Advertisement - Content continues below
Housing

Street vets helping homeless people brace for rise in pet owners losing homes

Rising homelessness and growing pet ownership sees charities helping homeless people look after their dogs preparing to meet demand in the months ahead

Charities working to support homeless people and their pets have warned they are braced for a rise in demand this autumn amid a potential homelessness crisis and a surging number of pet owners during the pandemic.

“We’ve definitely started to see an increase in demand already over the last few months,” said Zoe Abbotts, the general manager at charity StreetVet, “but I have no doubt that we will see a further increase in demand and we are preparing for it.”

The Big Issue’s Stop Mass Homelessness campaign is working to prevent a rise in homelessness this autumn when pandemic support measures come to an end, including the furlough scheme and the £20 universal credit increase, leaving thousands of people at risk of eviction from their homes.

That could see a rise in the number of people on the street with their pets after animal ownership rose sharply during the pandemic. As many as 3.2 million households got a pet in the first year of the pandemic, according to figures from the Pet Food Manufacturers’ Association, meaning the UK now has 17 million pet-owning homes.

We’re very much getting approached now by families that are having to be evicted due to this Covid pandemicDogs on the Streets

Dogs on the Streets

An increase in homelessness could see thousands of people and their pets needing help and charities who work with animals and their homeless owners told The Big Issue they are preparing to meet demand on International Dog Day.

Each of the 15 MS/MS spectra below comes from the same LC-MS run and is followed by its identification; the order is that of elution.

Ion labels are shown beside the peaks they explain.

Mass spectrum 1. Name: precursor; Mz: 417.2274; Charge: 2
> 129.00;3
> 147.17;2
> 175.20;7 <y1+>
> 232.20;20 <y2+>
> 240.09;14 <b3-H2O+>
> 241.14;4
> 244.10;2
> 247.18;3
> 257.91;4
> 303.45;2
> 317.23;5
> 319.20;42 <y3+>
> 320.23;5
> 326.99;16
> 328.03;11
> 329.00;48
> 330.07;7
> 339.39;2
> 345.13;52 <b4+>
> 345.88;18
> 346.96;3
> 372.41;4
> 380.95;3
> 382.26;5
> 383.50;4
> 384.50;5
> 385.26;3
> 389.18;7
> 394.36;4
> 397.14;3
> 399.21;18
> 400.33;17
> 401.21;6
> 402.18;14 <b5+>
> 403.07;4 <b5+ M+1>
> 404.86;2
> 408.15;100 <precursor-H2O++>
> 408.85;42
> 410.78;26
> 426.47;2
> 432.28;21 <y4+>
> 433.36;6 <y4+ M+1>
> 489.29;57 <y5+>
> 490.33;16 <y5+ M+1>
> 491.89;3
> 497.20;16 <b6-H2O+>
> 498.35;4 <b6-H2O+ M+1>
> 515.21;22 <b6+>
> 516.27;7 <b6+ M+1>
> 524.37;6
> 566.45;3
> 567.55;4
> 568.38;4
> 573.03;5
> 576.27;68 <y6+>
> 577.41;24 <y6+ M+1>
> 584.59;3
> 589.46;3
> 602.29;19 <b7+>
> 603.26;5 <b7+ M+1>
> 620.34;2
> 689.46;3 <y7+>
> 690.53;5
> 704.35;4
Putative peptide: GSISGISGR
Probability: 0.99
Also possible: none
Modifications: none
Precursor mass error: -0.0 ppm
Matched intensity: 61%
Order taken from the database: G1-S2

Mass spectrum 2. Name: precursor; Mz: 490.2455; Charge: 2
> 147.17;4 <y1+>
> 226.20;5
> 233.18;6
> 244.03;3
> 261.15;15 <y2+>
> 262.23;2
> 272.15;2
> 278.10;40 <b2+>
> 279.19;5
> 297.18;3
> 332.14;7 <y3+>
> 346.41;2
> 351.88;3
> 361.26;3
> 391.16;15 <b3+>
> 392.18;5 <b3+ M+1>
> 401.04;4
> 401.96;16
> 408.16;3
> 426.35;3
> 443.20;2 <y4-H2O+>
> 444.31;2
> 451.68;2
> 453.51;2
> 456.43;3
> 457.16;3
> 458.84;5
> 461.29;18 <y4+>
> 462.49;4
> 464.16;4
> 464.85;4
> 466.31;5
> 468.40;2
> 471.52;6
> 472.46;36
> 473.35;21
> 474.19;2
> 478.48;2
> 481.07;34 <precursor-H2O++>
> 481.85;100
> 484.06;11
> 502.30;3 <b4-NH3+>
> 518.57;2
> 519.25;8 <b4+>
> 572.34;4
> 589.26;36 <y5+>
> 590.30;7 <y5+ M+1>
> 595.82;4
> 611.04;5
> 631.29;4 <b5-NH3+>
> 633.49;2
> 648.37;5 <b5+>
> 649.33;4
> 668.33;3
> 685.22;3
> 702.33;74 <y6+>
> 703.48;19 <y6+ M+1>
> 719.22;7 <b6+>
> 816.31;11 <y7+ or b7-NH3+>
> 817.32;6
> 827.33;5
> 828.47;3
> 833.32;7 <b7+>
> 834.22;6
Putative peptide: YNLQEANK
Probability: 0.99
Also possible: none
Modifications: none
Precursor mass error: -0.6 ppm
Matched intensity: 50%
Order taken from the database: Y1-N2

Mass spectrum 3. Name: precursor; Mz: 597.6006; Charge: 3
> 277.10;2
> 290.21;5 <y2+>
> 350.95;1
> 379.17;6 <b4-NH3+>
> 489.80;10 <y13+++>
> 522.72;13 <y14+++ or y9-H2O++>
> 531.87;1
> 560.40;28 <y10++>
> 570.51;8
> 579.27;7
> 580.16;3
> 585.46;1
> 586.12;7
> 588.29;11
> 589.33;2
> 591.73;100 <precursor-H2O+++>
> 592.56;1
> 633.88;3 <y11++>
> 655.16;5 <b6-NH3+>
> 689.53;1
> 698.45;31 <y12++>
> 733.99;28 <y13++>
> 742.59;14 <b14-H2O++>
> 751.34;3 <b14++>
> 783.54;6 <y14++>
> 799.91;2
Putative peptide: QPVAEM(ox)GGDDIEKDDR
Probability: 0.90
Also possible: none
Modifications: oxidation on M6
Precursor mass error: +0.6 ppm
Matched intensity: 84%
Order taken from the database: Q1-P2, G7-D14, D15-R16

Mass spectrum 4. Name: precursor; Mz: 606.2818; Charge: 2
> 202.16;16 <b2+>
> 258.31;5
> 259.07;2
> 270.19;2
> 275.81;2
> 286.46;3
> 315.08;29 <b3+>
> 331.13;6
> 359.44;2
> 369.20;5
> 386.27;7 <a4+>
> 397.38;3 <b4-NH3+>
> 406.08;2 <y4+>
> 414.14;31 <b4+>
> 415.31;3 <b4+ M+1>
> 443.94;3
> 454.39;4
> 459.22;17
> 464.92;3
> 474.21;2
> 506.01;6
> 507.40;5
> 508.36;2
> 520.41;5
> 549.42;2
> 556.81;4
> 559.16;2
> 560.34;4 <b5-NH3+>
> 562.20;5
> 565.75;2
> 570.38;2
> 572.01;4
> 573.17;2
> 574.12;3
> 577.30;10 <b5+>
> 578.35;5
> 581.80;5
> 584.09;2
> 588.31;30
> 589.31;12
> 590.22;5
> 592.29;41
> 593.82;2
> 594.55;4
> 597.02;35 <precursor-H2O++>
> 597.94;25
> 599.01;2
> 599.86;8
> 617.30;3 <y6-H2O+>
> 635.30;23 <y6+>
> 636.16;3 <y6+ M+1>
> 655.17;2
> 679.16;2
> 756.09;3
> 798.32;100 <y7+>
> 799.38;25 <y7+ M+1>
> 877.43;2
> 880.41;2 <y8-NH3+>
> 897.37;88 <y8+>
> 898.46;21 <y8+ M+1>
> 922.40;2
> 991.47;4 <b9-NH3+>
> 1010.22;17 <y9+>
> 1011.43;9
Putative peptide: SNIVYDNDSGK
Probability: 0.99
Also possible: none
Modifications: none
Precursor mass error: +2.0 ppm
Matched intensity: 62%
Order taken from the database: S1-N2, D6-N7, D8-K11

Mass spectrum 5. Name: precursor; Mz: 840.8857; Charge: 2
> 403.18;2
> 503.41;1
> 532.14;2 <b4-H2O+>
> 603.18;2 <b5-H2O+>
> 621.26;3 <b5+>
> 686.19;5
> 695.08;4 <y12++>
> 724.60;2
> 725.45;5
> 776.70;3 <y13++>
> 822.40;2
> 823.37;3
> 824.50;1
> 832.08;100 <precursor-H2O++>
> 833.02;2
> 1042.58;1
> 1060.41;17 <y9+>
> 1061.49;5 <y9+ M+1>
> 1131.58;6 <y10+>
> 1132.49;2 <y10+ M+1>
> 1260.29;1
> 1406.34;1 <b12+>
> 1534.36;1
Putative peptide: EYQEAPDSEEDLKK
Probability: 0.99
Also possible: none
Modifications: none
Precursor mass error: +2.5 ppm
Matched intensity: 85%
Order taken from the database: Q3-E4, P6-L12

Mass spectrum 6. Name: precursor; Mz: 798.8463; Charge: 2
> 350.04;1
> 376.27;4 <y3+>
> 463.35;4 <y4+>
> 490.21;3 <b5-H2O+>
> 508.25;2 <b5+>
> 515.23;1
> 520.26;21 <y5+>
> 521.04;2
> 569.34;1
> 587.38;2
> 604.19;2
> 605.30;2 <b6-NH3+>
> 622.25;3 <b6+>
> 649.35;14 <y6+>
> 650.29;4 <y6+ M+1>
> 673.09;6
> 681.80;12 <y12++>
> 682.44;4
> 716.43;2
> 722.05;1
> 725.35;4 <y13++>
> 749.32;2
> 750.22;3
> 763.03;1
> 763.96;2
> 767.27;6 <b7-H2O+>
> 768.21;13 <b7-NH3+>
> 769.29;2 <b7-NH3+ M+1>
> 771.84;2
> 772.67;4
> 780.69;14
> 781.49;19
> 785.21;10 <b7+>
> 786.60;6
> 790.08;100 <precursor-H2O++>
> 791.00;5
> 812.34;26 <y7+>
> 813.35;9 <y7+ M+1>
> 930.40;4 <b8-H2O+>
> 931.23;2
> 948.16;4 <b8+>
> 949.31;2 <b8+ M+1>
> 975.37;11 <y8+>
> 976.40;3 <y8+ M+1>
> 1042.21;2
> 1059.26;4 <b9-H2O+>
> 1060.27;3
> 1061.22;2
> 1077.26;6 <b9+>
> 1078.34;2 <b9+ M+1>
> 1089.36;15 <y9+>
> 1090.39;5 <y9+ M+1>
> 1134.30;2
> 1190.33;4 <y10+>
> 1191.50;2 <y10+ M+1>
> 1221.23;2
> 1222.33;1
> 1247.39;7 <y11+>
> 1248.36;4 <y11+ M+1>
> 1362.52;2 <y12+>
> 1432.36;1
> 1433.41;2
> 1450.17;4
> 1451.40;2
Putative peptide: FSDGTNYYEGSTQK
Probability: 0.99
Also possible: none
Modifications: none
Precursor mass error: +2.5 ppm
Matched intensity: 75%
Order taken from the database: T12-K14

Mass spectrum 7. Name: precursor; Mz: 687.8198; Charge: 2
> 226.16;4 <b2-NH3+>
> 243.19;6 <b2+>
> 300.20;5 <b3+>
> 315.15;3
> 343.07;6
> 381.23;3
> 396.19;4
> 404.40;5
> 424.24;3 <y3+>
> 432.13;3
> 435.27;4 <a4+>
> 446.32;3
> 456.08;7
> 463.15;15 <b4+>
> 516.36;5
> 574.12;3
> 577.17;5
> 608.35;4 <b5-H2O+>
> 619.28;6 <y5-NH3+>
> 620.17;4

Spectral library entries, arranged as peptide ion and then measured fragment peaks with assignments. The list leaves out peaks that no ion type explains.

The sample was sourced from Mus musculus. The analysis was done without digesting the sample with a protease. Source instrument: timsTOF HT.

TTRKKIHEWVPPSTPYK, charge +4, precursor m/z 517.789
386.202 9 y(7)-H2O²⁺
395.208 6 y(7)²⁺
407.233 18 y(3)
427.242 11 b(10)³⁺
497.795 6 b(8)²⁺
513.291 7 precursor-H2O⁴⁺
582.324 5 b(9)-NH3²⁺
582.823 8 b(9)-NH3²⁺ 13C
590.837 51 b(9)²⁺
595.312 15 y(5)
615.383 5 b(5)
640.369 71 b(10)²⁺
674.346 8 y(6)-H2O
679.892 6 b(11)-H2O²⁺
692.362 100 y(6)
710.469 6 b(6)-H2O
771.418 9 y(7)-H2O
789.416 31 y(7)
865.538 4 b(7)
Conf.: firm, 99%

“We’re running as normally as normal again,” Abbotts said, but with  “a huge increase in demand for care and support”.

Advertisement - Content continues below
Advertisement - Content continues below

“The demographic of people we are seeing is the next stage up as well,” she added. “So they’re people who are right on the poverty line, who are in housing, that literally have nothing else with all their money going on affording their rent. That means they are visiting food banks and you know, school vouchers for their kids food vouchers.”

Earlier this year The Big Issue reported that one UK household is being made homeless every three-and-a-half hours after eviction protections introduced in the pandemic were phased out as Covid-19 restrictions were lifted.

And that rise is trickling down to the streets according to Michelle Clark, the founder of Dogs on the Street, a charity that helps homeless people with veterinary services.

Where pet ownership proves a barrier to gaining accommodation, the charity is stepping in to look after pets to prevent people from being forced onto the streets.

“We’re very much getting approached now by families that are having to be evicted due to this Covid pandemic,” said Clark.

“In the long run what we’re trying to do is we are a stopgap to prevent street homelessness. So it means if a family goes into temporary accommodation we can look after their dog and that’s true whether they are sleeping rough or homeless in another way. Our aim is to prevent street homeless.”